What to Say to a Friend in a Domestic Violence Relationship


I have several friends who have asked me what to say to a woman friend of theirs who is being abused by her partner. In all 3 cases, the victim was unwilling to leave her abuser, and my friends were feeling frustrated. Wasn’t there ANYTHING they could do to make their friend leave? This must be one of the most difficult situations a friend will ever be in.

To respond to this problem, I turn to Ally who writes for the Domestic Violence Support Group’s Facebook page. She shared these answers on February 8, 2013:

If you suspect a friend is being abused:

Don’t focus on what a loser the abuser is. In a survey, the top reason women say they stay with an abusive partner is because she still loves him, so dismissing that love won’t help. Instead, start by telling her how awesome she is. The victim feels anger from her partner already. If she feels it from you, too, she’s less likely to hear what you have to say.

WHAT NOT TO SAY: “He is such a jerk! How can you stay with him?”

INSTEAD TRY: “No relationship is perfect, and I know you love him. But I’ve noticed he doesn’t always treat you well, and I’m concerned about you.”

If she says her partner isn’t abusive, or if she defends him, as hard as it is, try to listen. It’s much more powerful to ask questions than to lecture. For example, ask, does she feel differently now than she did before the relationship?

WHAT NOT TO SAY: “Don’t you see how he has brainwashed you?”

INSTEAD TRY: “I don’t want to talk about him. I want to talk about you.”

If she leaves but then goes back to her abuser, be patient. Trying to force her to break up with him for good means you’re taking control — and that’s what her partner is doing. Be aware that the AVERAGE number of times a victim leaves her abuser is SEVEN before she leaves him permanently.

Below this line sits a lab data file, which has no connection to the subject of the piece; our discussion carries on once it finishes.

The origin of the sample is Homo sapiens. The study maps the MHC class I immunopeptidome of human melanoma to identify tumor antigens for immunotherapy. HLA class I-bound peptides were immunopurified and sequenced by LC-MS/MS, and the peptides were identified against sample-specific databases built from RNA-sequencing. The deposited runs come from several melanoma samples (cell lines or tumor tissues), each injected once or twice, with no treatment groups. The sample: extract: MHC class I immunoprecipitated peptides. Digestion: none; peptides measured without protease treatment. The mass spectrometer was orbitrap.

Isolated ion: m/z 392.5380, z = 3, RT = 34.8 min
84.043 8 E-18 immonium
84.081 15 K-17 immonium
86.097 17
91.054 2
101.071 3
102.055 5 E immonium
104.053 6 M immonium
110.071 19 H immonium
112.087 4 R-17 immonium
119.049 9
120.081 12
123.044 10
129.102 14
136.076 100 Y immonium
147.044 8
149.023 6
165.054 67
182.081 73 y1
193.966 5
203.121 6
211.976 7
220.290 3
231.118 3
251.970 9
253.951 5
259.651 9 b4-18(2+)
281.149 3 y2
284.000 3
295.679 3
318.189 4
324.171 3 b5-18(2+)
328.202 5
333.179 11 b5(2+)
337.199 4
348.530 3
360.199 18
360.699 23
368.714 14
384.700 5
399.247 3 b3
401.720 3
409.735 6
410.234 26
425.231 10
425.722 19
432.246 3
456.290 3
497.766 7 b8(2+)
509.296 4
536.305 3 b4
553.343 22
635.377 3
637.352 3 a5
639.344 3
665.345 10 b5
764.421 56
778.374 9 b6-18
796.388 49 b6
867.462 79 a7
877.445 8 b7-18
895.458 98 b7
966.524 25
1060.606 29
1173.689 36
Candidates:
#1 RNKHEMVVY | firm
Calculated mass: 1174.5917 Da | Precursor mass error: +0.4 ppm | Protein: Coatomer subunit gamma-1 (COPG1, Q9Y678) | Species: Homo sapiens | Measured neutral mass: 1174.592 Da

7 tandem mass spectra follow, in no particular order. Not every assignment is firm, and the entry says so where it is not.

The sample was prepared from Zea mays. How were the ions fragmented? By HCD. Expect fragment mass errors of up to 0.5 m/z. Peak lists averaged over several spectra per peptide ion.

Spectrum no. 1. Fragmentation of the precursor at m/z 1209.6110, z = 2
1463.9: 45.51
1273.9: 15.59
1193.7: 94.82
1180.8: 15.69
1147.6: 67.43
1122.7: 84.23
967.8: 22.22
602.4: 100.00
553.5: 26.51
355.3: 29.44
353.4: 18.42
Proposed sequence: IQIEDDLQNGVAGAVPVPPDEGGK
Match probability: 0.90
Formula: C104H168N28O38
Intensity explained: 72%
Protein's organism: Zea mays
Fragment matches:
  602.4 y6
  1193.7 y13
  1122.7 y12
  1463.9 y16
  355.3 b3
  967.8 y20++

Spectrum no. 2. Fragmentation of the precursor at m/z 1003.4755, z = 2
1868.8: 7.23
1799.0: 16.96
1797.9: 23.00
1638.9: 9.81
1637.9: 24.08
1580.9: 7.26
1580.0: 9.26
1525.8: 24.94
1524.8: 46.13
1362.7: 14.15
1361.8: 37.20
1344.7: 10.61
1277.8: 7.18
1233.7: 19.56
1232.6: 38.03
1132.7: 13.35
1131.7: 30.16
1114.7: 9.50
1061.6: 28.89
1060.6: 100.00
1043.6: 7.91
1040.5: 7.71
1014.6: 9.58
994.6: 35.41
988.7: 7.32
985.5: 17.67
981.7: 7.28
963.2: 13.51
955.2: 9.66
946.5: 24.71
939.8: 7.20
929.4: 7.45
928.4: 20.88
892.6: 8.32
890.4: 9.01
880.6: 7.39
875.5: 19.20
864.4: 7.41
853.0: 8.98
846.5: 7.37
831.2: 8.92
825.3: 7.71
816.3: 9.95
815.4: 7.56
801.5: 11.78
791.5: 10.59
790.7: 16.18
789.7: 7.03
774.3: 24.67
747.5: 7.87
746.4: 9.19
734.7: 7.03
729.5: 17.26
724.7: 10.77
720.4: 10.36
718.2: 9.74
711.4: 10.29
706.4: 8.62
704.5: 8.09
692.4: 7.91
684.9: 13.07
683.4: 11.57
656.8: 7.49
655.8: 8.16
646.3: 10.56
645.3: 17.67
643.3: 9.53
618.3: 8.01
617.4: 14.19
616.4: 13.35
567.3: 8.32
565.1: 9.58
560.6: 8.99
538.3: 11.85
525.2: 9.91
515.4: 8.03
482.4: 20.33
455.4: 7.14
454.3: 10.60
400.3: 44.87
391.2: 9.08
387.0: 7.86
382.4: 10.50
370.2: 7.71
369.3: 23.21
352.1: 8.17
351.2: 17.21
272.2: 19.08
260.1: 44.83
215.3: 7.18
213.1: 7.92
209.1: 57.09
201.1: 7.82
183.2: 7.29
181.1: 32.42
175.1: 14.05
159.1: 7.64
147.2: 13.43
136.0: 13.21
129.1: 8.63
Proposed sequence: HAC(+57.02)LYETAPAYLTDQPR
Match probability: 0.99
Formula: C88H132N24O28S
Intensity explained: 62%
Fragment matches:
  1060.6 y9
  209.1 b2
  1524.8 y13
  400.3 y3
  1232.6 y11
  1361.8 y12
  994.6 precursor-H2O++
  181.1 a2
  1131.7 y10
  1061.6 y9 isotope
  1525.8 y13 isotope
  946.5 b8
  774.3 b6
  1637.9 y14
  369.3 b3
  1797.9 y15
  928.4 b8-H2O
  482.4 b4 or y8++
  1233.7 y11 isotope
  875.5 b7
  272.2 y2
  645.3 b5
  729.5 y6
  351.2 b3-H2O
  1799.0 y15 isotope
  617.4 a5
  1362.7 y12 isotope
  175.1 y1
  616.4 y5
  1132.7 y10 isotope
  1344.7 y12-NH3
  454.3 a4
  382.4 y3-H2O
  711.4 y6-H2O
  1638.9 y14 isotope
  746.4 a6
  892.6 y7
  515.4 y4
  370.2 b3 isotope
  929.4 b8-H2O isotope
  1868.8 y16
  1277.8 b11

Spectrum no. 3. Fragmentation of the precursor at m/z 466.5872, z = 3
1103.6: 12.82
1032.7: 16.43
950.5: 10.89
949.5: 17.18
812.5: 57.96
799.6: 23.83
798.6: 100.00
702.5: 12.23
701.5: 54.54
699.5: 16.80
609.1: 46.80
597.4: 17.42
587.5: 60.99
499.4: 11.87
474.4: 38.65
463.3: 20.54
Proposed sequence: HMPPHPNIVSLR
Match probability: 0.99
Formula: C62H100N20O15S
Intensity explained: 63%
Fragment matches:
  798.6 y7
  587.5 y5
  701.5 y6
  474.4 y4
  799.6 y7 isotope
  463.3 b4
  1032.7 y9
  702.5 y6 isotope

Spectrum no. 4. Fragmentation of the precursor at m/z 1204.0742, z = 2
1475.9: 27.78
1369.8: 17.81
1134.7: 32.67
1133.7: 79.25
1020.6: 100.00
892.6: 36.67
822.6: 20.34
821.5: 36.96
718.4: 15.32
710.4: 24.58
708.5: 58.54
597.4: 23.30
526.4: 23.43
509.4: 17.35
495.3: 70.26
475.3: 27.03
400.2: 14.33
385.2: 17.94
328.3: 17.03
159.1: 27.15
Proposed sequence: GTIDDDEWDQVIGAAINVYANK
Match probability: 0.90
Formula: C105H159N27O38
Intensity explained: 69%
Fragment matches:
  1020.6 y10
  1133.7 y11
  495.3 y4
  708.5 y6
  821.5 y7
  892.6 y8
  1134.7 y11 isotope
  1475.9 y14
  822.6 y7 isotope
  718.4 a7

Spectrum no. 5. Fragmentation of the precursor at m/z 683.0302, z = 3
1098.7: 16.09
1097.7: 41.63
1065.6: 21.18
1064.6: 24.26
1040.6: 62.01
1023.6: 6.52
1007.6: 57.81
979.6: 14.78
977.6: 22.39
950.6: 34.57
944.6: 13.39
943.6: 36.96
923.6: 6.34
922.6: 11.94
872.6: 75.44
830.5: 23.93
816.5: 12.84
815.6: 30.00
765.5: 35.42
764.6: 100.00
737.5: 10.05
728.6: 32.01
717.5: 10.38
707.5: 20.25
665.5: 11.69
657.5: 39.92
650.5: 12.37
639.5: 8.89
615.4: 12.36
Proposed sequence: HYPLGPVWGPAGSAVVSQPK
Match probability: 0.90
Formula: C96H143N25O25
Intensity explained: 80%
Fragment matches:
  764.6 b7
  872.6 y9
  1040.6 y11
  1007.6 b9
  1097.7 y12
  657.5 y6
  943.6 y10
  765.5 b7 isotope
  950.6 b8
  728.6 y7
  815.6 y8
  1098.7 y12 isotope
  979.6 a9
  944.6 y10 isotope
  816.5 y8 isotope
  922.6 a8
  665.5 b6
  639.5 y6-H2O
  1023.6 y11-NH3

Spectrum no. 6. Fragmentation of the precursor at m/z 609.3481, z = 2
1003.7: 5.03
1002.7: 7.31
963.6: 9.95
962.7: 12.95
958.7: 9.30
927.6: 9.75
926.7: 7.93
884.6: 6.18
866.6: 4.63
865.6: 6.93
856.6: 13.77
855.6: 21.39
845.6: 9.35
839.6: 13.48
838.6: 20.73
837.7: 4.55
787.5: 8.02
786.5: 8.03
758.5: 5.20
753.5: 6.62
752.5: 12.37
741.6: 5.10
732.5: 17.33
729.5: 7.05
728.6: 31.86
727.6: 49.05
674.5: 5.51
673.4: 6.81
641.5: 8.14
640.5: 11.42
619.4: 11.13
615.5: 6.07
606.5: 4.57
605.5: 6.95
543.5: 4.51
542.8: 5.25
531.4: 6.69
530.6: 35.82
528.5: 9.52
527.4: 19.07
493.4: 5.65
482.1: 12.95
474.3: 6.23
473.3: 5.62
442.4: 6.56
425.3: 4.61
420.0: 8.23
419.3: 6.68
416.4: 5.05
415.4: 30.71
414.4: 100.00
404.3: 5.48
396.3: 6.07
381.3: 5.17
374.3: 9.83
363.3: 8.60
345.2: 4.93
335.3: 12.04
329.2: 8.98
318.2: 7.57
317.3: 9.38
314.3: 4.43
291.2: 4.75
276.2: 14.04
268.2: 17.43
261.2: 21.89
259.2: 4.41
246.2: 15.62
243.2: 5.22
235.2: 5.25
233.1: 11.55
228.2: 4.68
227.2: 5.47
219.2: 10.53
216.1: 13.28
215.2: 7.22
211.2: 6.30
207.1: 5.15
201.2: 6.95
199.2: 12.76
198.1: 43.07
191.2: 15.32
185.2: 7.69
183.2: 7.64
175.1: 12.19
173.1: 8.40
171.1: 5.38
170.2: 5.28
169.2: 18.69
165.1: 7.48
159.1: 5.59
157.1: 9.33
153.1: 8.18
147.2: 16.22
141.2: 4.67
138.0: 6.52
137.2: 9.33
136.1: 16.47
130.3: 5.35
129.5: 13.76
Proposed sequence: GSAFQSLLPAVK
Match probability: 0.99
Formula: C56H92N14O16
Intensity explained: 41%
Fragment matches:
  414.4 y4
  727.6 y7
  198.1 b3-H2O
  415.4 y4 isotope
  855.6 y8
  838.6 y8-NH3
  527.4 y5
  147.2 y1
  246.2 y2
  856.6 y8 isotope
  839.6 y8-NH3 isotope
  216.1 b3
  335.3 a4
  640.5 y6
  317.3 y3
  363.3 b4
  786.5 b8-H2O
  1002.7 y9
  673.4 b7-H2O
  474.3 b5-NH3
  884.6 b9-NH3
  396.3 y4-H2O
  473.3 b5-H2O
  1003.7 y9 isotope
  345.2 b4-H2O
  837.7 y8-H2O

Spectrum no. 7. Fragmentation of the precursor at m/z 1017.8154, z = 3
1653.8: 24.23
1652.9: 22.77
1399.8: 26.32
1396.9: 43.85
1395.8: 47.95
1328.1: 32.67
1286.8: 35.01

WHAT NOT TO SAY: “If you go back to him one more time, I’m done!”

INSTEAD TRY: “I’ll always be here for you when you need me.”

If you feel she is in immediate danger, if he is physically hurting her or threatening to kill her, CALL THE POLICE — yes, even if she objects. You may think, “I’ll risk losing her as a friend” but it’s better to do that and keep her alive. You can tell her, “What he is doing is illegal. This is not my rule; this is the law.”

If she is ready to get out: Call the National Domestic Violence Hotline at 1-800-799-SAFE. Check out my blog on safety planning, and help her with her safety plan. The most dangerous time for a victim of domestic violence is when she leaves her abuser. Also, write down any abusive episodes you witness or hear about, and tell your friend to keep any texts or emails her abuser has sent as evidence. Most victims don’t document abuse, so if she goes to get an order of protection, (restraining order), there’s no history to refer to. And if your friend has injuries at any point along the way, encourage her to see a doctor. Medical documentation is the best proof of abuse.

WHAT NOT TO SAY: “Good for you,” and nothing else.

INSTEAD TRY: “Do you need a prepaid cell phone? Do you need me to drive you anywhere?” Offer to keep things she may need when she leaves: money, keys, and phone numbers, clothes. And if she gives in and doesn’t dump him, don’t give up and don’t judge. Try not to have any expectation other than helping her achieve more safety.

Next week I will list some other concrete steps you can take to help a victim of domestic violence.

So, friends of victims of domestic violence don’t despair. Remember, as it says in Psalm 46:1:

God is our refuge and strength, a very present help in trouble.

God loves your friend even more than you do. As you talk to your friend, and try to do concrete things to help her, remember to pray for her, calling out to the God of the universe for his help and strength.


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